International Diaconate Conference celebrates 50-year anniversary
November 24, 2015
Deacons "from the altars to the streets" serve the mission of the Church while working in the secular world and upholding the holy Sacrament of Marriage, discussed 600 deacons and their wives at the International Diaconate Conference (IDC) in Rome.
About 70 deacons and their families traveled from the Archdiocese to Italy in mid-October, joining those from 35 countries of the Americas and Europe to Asia and Africa to celebrate the IDC's 50-year jubilee. The IDC worked diligently in support of the Second Vatican Council's reinstatement of the permanent diaconate in the 1960s.
Deacon Gerald DuPont, director of the Office of the Diaconate for the Archdiocese who led the U.S. group to IDC's conference in Rome, reported to the audience that there are now more than 43,000 ordained Catholic deacons in the world, sharing their dedication with parishioners and communities.
Of that number, more than 18,700 deacons serve in the U.S. for more than 71 million Catholics, the larger number still being only six percent of the world's Catholic population.
"Of the 195 U.S. dioceses, 177 have deacons," DuPont said. "Studies have shown that in addition to parish work, deacons are found engaging in service to the sick and homebound, ministering to those in prison and drug and rehabilitation work, ministering to children involved in the court system and extending a helping hand to the poor, homeless and other needy troubled groups in society. And as many of them are married, deacons also uphold the domestic Church in their families and illustrate the sacredness of the holy Sacrament of Marriage."
Speaking of families, that was the reason Pope Francis gave in canceling his visit with the IDC audience since the Holy Father was still engaged at that time with the Synod of Bishops on "The Vocation and Mission of the Family in the Church and World of Today."
Pope Francis wrote to the conference participants, "Dear Brothers in the Diaconate and wives of deacons… I was looking forward to meeting you, but now my unrestricted attention to the Synod is needed." The letter from Pope Francis added, "You are ambassadors of Jesus Christ… I promise to bring your cases to my prayers and please keep me in your prayers. I give you my Apostolic Blessing."
Deacons during the conference presentations were also described as "bridge-builders," the epitome of service and bringing life to the missionary Church, spending hours in a boat or horse to carry the Word of God to isolated villages. But now the villages are coming to the U.S. and Europe with immigrants and refugees, thus making the need of building bridges with charity and justice at home even more important.
Deacon Hans-Eduard Spelters and his wife Marianne of Germany said there are seven Catholic churches in their area with a total of only two priests among them. "And the priests are originally from India and Africa. So deacons are important to keep that connection with the community," said Spelters, a deacon for 35 years who also served a year in El Paso, Texas, when he was in the German Army Corps.
Closer to Houston, Deacon Dale Steffes of St. John Vianney Catholic Church, among the 70-strong group attending the IDC, is described as a "trailblazer," being ordained in 1972 in one of the first diaconate classes in Houston. He recently ran as a Houston mayoral candidate.
One of the most recently ordained from the class of 2015, Deacon Bill Pitocco of St. Edward Catholic Church in Spring, said, "We are the ambassadors of the new diaconate in our workplaces, hospitals, prisons, and in our own churches and homes."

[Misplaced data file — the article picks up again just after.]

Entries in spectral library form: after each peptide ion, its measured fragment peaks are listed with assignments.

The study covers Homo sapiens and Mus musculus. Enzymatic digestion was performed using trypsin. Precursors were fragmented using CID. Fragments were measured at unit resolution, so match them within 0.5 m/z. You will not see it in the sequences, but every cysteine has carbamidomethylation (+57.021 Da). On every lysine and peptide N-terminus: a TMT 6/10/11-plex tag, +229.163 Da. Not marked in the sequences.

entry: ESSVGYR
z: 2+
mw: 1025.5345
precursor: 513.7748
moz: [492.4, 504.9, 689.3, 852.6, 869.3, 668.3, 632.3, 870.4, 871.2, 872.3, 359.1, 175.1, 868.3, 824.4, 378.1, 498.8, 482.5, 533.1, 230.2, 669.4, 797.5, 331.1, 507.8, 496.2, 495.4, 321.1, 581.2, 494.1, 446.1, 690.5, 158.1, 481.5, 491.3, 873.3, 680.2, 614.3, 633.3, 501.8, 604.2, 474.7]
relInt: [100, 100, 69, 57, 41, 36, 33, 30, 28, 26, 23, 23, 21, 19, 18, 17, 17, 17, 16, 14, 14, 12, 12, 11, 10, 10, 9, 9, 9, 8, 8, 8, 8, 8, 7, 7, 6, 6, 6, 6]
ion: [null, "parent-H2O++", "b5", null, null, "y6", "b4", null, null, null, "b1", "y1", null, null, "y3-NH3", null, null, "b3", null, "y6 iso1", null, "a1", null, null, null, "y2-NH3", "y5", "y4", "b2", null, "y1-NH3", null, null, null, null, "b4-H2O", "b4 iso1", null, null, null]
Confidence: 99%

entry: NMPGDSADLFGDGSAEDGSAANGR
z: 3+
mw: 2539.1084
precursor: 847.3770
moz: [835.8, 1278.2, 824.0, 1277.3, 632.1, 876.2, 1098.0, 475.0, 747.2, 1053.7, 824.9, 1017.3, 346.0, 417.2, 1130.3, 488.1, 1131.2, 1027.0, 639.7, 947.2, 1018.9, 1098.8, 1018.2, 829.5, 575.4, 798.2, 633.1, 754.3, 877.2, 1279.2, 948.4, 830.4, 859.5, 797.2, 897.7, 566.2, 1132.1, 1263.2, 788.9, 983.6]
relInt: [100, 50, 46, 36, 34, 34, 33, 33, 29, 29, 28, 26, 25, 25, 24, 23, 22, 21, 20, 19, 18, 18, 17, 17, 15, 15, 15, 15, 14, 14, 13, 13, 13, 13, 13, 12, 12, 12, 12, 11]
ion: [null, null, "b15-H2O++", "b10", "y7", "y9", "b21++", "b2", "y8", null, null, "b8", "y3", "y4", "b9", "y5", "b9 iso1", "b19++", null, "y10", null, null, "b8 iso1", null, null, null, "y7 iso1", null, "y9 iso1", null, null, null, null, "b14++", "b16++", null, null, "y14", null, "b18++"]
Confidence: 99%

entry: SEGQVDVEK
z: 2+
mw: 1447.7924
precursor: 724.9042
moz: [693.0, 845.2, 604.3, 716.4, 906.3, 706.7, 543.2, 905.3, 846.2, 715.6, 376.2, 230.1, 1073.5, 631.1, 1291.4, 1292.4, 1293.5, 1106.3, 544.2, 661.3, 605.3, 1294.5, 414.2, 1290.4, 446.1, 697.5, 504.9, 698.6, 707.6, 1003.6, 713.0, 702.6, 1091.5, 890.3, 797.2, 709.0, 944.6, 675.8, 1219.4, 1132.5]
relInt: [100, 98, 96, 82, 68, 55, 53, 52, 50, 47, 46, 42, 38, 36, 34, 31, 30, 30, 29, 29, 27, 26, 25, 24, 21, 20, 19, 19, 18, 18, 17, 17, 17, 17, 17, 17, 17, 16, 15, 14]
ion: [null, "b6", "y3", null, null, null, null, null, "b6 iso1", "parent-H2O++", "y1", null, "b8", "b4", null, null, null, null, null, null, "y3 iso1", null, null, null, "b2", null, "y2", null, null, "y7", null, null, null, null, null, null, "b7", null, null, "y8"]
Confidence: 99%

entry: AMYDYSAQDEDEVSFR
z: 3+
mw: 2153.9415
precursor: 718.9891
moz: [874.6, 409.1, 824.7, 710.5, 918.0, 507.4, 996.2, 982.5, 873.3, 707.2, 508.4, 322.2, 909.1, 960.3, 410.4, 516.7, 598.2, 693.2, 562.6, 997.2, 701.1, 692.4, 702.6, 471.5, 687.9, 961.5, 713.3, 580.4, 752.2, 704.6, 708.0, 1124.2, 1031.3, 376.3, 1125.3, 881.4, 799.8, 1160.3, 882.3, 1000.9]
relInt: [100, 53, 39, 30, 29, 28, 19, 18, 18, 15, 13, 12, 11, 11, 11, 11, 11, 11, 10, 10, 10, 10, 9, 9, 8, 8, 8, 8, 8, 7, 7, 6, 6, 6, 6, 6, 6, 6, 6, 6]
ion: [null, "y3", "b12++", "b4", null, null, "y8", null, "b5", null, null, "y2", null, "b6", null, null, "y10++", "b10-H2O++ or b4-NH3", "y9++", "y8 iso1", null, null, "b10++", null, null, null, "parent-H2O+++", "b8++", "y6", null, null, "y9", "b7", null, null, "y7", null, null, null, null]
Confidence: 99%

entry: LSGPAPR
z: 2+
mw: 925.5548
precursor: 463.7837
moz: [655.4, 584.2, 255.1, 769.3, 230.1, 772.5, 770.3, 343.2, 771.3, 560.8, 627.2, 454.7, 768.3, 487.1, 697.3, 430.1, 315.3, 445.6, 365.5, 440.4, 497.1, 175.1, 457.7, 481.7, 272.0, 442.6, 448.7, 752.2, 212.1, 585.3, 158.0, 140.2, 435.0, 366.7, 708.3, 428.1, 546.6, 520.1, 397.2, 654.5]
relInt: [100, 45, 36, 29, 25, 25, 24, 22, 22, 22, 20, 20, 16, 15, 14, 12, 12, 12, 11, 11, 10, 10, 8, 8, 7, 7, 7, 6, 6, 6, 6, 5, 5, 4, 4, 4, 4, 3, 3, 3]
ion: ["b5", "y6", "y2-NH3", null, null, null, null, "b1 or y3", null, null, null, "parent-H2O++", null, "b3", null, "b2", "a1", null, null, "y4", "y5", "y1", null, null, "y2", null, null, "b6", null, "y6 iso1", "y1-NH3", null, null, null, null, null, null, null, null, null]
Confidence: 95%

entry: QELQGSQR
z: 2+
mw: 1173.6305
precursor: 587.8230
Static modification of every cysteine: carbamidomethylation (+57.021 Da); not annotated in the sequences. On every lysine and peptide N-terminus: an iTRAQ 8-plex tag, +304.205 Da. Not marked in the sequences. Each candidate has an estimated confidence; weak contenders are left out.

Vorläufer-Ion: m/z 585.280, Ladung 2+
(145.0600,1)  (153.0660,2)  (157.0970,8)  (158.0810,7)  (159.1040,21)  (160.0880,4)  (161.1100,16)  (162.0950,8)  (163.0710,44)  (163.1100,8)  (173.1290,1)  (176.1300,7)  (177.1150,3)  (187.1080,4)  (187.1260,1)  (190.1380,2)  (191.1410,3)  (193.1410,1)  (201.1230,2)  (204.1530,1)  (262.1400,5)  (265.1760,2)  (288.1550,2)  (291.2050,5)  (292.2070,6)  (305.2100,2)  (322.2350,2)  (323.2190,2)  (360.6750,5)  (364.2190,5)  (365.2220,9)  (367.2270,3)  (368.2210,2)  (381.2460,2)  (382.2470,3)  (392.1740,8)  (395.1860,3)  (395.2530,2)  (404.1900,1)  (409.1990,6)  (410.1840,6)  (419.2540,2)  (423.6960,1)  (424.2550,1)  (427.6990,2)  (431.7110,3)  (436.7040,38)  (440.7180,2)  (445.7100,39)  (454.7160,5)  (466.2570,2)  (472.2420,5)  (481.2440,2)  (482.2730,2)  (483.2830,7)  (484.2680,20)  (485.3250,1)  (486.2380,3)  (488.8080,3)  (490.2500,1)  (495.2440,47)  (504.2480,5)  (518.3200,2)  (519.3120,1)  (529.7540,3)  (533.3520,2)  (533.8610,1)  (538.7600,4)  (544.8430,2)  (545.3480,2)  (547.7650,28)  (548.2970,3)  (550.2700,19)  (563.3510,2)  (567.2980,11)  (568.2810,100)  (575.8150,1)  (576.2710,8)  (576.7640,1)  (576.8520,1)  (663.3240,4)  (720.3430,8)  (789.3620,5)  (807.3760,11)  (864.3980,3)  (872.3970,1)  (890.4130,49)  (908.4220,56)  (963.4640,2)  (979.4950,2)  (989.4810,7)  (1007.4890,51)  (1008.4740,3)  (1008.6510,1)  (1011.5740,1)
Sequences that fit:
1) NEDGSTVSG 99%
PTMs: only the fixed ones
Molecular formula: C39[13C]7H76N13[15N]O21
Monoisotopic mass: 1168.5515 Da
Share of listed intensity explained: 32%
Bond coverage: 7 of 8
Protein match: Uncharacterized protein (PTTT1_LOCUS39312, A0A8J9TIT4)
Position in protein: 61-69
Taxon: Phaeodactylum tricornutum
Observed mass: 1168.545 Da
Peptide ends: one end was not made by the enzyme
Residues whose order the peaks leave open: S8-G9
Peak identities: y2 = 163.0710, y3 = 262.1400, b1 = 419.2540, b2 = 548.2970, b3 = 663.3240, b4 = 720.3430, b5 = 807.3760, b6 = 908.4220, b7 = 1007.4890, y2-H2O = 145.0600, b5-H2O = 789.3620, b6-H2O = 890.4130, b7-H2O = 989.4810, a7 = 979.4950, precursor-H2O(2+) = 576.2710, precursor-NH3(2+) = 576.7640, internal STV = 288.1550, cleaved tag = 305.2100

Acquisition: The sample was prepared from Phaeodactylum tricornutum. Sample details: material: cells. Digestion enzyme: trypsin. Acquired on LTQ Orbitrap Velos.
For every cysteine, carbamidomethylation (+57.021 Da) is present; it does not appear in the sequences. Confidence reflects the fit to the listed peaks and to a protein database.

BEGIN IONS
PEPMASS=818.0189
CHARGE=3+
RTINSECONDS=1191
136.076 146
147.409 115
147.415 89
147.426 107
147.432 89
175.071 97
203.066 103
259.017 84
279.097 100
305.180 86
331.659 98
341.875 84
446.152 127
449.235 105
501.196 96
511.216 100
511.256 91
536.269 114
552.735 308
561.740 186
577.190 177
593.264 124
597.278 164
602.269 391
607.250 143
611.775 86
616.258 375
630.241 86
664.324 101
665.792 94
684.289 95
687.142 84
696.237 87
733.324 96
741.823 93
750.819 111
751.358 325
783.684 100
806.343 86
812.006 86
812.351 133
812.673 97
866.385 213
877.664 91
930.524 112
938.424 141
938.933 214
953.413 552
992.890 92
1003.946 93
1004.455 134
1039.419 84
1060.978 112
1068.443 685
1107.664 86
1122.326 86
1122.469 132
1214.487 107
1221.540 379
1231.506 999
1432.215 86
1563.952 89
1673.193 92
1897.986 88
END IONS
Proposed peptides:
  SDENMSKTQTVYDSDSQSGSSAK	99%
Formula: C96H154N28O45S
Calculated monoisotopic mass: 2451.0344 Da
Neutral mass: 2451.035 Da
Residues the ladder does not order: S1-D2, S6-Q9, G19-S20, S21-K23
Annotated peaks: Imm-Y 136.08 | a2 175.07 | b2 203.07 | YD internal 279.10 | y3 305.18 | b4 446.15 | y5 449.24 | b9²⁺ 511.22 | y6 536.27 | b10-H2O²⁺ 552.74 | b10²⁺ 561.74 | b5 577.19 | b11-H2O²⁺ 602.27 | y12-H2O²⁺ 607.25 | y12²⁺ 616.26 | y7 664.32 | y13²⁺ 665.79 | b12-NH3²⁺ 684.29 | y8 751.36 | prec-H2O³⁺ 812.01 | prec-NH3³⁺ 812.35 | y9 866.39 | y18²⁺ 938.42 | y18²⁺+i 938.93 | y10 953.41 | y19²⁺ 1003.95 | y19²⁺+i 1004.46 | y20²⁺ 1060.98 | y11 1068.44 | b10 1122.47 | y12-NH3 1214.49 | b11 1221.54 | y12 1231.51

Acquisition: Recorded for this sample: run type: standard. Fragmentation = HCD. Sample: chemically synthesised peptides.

Deacon Phillip Jackson of Christ the Redeemer Catholic Church was recently announced as director of the Diaconate upon Deacon DuPont's pending retirement this summer, said, "To be a deacon, you have the heart of a servant. You want to minister to people as you have been ministered to."
He said, "All baptized are called to be servants. The deacon is the icon, the model of the servant heart building those bridges for all people to help in the missionary Church. Even Christ was not alone in His ministry and had His Apostles. The priests are so busy with the Church and parishioners while we are more engaged in the secular world."
DuPont explained deacons then should not be considered solely priests' assistants or substitutes, but as an ordained ministry, specifically in three areas — the ministry of the Word, the ministry of the liturgy and the ministry of charity and justice.
In reviewing the recent 50-year history of the diaconate, the bishops of the Second Vatican Council on Sept. 29, 1964, approved the restoration of the permanent diaconate. Section 29 of the Constitution on the Church stated, "At a lower level of the hierarchy are to be found deacons, who receive the imposition of hands ‘not unto the priesthood, but unto the ministry.' For, strengthened by sacramental grace they are dedicated to the People of God, in conjunction with the bishop and his body of priests, in the service of the liturgy, of the Gospel and of works of charity.
"It pertains to the office of a deacon, in so far as it may be assigned to him by the competent authority, to administer Baptism solemnly, to be custodian and distributors of the Eucharist, in the name of the Church, to assist at and to bless marriages, to bring Viaticum to the dying, to read the sacred Scripture to the faithful, to instruct and exhort the people, to preside over the worship and the prayer of the faithful, to administer sacramentals, and to official at funeral and burial services.
"Dedicated to the words of charity and functions of administration, deacons should recall the admonition of St. Polycarp: ‘Let them be merciful, and zealous, and let them walk according to the truth of the Lord, who became the servant of all."